Keep Climbing that Ladder and Never Look Down
Thirty years ago, hearing “CEO” would likely call to mind an image of an untouchable and salt and pepper haired gentleman on the phone in a glass fortress who would strike fear with the mere mention of a face-to-face meeting. But that mold is forever changed. Gender, age and social status no longer guide a person’s next move in business. That 20-something with tattoos might be revolutionizing an industry; and that quiet woman on the bus might be running her own business.
There is no room for the gender gap in setting goals and driving to reach them. Success isn’t defined by being a man or woman. Ambition and determination come from within. Whether you’re male or female, if you want to achieve your pinnacle of business success (however you define it to be), set your sights on the high rungs of that ladder and let nothing bog you down.
Sure there are companies slow to embrace gender diversity, and there may be added complexities in industries that have historically been male dominated. But examples of gender bias in the workplace are far less common than in previous decades and this will continue as women keep proving time and again that they can do an equally exceptional job. So if auto parts or plumbing fixtures or professional hockey are your passion, how exciting a time it is to be on a career journey where truly nothing should hold you back.
Hajoca Corporation is one of the largest providers of plumbing, heating and industrial supplies in the U.S. From the outside, plumbing may be perceived as a “man’s world” and the old school way of thinking still exists to a certain degree. But a company like Hajoca is quietly turning that on its head. One-third of its employees are female, working at all levels including nearly 50 women in management positions. These talented women have deservedly earned the respect of their colleagues and they offer the following suggestions to help others to do the same:
- Learn the business: do the hard work and you will earn the credibility. Linda Bice, Manager of Gorman Company in Clearwater, FL has more than 25 years of experience in the plumbing industry. She started as a contractor at a time when men were much more predominant and steadily worked her way into management. She offers a simple and precise piece of advice, “Make it on merit. As long as you consistently walk the walk and talk the talk, you’ll gain people’s respect.”
- Learn the product; don’t be afraid to ask questions. There’s a counterpoint to asking questions that’s equally important. Listen, listen, listen. Open your ears and be a sponge. Absorb everything that comes at you and always continue learning. Embrace all education and training opportunities throughout your career.
- Be customer service driven: make sure they know you care about meeting their needs and always follow through. “The customer is king. Respect them, as well as employees and vendors, on an equal level and you’ll gain their trust and loyalty in return,” Linda says.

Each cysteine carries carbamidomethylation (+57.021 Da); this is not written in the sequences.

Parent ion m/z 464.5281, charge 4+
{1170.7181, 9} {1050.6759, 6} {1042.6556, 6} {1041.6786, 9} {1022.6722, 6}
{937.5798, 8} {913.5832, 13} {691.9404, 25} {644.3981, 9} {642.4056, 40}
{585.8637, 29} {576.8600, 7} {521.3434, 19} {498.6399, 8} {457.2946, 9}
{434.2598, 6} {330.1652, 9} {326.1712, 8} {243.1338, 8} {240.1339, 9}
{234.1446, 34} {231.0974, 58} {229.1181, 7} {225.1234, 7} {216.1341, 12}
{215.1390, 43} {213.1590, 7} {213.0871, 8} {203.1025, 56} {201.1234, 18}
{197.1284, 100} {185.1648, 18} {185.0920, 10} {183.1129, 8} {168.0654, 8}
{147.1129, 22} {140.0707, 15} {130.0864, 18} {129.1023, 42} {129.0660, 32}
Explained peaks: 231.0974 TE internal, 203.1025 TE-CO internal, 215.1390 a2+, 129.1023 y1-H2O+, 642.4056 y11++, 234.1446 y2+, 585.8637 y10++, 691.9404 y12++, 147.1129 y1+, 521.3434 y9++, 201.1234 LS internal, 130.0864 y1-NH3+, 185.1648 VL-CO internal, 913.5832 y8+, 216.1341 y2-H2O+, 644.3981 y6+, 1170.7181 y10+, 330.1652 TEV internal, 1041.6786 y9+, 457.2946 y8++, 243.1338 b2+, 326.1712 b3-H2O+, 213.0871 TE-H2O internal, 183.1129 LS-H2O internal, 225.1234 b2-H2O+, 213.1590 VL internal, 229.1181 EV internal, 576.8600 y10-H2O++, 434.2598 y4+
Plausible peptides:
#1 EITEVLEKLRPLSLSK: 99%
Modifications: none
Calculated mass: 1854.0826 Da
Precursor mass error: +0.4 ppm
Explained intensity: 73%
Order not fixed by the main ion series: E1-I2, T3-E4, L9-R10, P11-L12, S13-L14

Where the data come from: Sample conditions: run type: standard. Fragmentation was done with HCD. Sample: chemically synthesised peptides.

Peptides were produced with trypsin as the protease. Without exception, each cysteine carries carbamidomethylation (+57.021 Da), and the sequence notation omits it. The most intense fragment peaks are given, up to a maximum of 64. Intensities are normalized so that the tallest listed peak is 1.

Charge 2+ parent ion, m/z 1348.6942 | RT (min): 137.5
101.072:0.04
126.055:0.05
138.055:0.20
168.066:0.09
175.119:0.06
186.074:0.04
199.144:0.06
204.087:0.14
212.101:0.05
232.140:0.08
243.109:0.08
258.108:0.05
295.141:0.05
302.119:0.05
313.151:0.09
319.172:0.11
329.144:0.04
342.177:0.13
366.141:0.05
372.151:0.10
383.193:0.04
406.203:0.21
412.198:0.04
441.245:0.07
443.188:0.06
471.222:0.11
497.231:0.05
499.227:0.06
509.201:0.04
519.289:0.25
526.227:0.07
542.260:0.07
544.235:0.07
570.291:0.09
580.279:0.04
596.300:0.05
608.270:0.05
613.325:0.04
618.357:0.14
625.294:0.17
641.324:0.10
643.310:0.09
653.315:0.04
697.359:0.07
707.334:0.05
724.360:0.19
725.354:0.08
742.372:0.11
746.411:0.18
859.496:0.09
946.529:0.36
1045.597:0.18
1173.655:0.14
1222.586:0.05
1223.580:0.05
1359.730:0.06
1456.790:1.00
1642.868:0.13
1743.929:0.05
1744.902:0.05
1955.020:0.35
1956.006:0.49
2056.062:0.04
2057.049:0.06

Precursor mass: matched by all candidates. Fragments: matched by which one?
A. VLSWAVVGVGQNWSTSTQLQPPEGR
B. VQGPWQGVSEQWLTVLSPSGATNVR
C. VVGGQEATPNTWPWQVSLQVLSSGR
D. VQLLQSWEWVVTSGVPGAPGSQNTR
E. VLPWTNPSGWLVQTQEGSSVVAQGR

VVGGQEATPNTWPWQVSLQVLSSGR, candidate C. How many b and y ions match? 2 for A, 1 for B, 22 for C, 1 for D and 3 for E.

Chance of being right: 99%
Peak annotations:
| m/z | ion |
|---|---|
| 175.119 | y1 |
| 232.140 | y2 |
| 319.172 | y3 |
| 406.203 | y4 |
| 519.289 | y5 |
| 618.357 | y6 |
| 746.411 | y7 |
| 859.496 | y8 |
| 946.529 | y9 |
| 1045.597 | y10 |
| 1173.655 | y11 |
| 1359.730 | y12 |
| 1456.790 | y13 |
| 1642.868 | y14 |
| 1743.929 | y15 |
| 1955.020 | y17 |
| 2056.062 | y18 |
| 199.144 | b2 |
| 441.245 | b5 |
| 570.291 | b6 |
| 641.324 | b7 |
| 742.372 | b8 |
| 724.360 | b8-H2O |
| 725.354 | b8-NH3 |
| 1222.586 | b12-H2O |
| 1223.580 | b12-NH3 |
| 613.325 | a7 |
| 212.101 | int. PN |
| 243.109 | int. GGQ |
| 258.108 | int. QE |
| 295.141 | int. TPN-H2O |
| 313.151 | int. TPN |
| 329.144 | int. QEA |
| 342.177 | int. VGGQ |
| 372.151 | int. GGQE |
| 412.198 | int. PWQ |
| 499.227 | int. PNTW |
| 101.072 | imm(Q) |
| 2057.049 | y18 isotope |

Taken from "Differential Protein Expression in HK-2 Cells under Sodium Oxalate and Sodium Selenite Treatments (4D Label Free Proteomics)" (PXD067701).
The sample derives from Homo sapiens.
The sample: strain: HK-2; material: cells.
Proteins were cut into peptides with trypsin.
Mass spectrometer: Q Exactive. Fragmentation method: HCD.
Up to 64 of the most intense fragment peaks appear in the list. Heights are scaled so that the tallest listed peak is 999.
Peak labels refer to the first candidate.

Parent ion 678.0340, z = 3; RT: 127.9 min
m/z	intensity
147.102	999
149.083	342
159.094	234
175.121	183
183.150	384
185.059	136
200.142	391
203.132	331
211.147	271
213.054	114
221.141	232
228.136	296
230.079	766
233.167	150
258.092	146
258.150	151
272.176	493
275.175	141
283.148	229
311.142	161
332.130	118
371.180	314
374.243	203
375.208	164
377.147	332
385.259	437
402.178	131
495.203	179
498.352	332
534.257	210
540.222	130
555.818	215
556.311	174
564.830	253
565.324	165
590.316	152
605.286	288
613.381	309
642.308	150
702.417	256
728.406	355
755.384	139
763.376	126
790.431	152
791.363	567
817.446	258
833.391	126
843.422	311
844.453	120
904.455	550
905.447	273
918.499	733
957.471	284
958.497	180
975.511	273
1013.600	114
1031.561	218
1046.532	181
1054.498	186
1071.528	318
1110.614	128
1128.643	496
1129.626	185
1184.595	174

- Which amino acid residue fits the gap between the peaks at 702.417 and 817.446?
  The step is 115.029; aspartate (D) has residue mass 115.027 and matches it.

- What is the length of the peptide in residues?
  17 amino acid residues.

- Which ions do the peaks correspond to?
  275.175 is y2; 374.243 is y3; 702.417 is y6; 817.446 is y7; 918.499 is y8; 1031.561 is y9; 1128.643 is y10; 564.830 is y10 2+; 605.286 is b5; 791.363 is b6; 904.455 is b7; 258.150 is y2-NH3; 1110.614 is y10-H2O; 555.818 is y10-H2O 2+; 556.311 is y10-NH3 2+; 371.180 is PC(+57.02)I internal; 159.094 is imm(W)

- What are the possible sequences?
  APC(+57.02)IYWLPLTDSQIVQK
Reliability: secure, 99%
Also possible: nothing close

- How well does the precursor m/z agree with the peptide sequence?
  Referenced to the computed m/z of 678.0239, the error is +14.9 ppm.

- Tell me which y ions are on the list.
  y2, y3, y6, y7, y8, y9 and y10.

- Be confident in your knowledge and abilities. Lisa Hesson, Manager of Treaty Supply in Greenville, OH started as an administrative assistant in the late 1990s and constantly challenged herself to tackle tasks outside the “typical” scope of her job. Her supervisors quickly took note and gave her the support to keep propelling herself forward. She admits that early on she lacked some confidence. “At first, I put pressure on myself to know everything. But I’ve learned that one key part of managing is recognizing the unique strengths of the people around me and letting them teach me. You don’t have to be the best at everything. Have confidence in your strengths and the humility to learn from others.”
- Be competitive, set goals and keep referring to them until they are achieved. Setting goals is vital to succeeding. So is having the assurance that your company supports you in working to achieve them. “Hajoca has allowed me to grow by helping me to feel comfortable taking risks. I know I’m in a safe environment. I can stretch to reach a lofty goal,” Lisa says.
- Know how to talk to people and get them on your side, empower them. “I love learning from people and I’m so fortunate to be surrounded by an experienced group who are generous with their teaching and help me every day”, shares Lisa.
- Be humble but not a pushover, stand firm on what is right (be sure the folks around you can count on you). Lisa says, “Women can be our own worst enemy. By nature, being female offers us so many wonderful attributes to help with our success. Things like being nurturing, having a fierce attention to detail, the ability to multitask and our analytical way of thinking. Instead of making excuses, hone in on your natural ability to do these things well and let that help you gain people’s respect.”
- Treat people fairly. “I follow the golden rule every day,” says Linda.
- Lead by example. Linda offers, “It’s important you don’t separate yourself from a gender perspective…come dressed prepared for the type of work you do. If you work in a warehouse setting, don’t wear heels or nail polish. If your job requires physical work, you should do everything you reasonably can to pitch in.”
- Be patient, don’t be offended when customers ask to speak to “one of the guys”, have a sense of humor. “We will all encounter adversity and negativity in life,” says Lisa. “The key is not getting in your own way. Don’t separate yourself based on a perceived lack of ability on your part. You have the chops…own it!”
Thanks to Helen Reddy and Katy Perry, roaring is very empowering in songs…but it may get a few looks in business. So while roaring may not be appropriate at work, find your own subtle ways to tap your inner lioness. Your ladder is waiting.